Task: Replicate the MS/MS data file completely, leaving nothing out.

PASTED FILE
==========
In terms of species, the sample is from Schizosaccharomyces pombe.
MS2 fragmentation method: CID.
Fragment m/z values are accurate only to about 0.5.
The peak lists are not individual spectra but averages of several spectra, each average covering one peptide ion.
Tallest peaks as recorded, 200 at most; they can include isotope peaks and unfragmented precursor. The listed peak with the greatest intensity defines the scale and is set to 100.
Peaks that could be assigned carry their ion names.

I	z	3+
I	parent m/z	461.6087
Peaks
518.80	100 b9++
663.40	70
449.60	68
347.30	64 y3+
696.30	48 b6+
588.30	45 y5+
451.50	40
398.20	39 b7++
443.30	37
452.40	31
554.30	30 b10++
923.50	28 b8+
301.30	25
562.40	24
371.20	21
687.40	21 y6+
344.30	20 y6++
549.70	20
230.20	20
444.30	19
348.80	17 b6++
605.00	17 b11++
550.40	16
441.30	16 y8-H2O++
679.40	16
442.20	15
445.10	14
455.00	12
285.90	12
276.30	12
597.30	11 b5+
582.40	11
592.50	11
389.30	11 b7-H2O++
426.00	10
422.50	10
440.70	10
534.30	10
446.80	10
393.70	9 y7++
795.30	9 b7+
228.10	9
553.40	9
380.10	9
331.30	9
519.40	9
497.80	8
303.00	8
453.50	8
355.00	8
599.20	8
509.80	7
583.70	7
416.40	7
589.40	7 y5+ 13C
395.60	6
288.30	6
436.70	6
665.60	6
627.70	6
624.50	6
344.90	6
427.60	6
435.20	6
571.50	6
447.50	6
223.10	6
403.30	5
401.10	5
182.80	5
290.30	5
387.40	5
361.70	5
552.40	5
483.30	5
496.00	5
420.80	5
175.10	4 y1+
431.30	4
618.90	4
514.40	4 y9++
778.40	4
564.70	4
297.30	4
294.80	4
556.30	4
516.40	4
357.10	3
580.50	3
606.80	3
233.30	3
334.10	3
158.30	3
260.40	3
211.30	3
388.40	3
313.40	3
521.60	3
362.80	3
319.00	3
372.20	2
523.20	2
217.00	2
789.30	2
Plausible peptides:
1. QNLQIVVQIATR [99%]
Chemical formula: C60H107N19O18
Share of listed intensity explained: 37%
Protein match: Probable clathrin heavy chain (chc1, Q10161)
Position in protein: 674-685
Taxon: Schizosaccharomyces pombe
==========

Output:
In terms of species, the sample is from Schizosaccharomyces pombe.
MS2 fragmentation method: CID.
Fragment m/z values are accurate only to about 0.5.
The peak lists are not individual spectra but averages of several spectra, each average covering one peptide ion.
Tallest peaks as recorded, 200 at most; they can include isotope peaks and unfragmented precursor. The listed peak with the greatest intensity defines the scale and is set to 100.
Peaks that could be assigned carry their ion names.

I	z	3+
I	parent m/z	461.6087
Peaks
518.80	100 b9++
663.40	70
449.60	68
347.30	64 y3+
696.30	48 b6+
588.30	45 y5+
451.50	40
398.20	39 b7++
443.30	37
452.40	31
554.30	30 b10++
923.50	28 b8+
301.30	25
562.40	24
371.20	21
687.40	21 y6+
344.30	20 y6++
549.70	20
230.20	20
444.30	19
348.80	17 b6++
605.00	17 b11++
550.40	16
441.30	16 y8-H2O++
679.40	16
442.20	15
445.10	14
455.00	12
285.90	12
276.30	12
597.30	11 b5+
582.40	11
592.50	11
389.30	11 b7-H2O++
426.00	10
422.50	10
440.70	10
534.30	10
446.80	10
393.70	9 y7++
795.30	9 b7+
228.10	9
553.40	9
380.10	9
331.30	9
519.40	9
497.80	8
303.00	8
453.50	8
355.00	8
599.20	8
509.80	7
583.70	7
416.40	7
589.40	7 y5+ 13C
395.60	6
288.30	6
436.70	6
665.60	6
627.70	6
624.50	6
344.90	6
427.60	6
435.20	6
571.50	6
447.50	6
223.10	6
403.30	5
401.10	5
182.80	5
290.30	5
387.40	5
361.70	5
552.40	5
483.30	5
496.00	5
420.80	5
175.10	4 y1+
431.30	4
618.90	4
514.40	4 y9++
778.40	4
564.70	4
297.30	4
294.80	4
556.30	4
516.40	4
357.10	3
580.50	3
606.80	3
233.30	3
334.10	3
158.30	3
260.40	3
211.30	3
388.40	3
313.40	3
521.60	3
362.80	3
319.00	3
372.20	2
523.20	2
217.00	2
789.30	2
Plausible peptides:
1. QNLQIVVQIATR [99%]
Chemical formula: C60H107N19O18
Share of listed intensity explained: 37%
Protein match: Probable clathrin heavy chain (chc1, Q10161)
Position in protein: 674-685
Taxon: Schizosaccharomyces pombe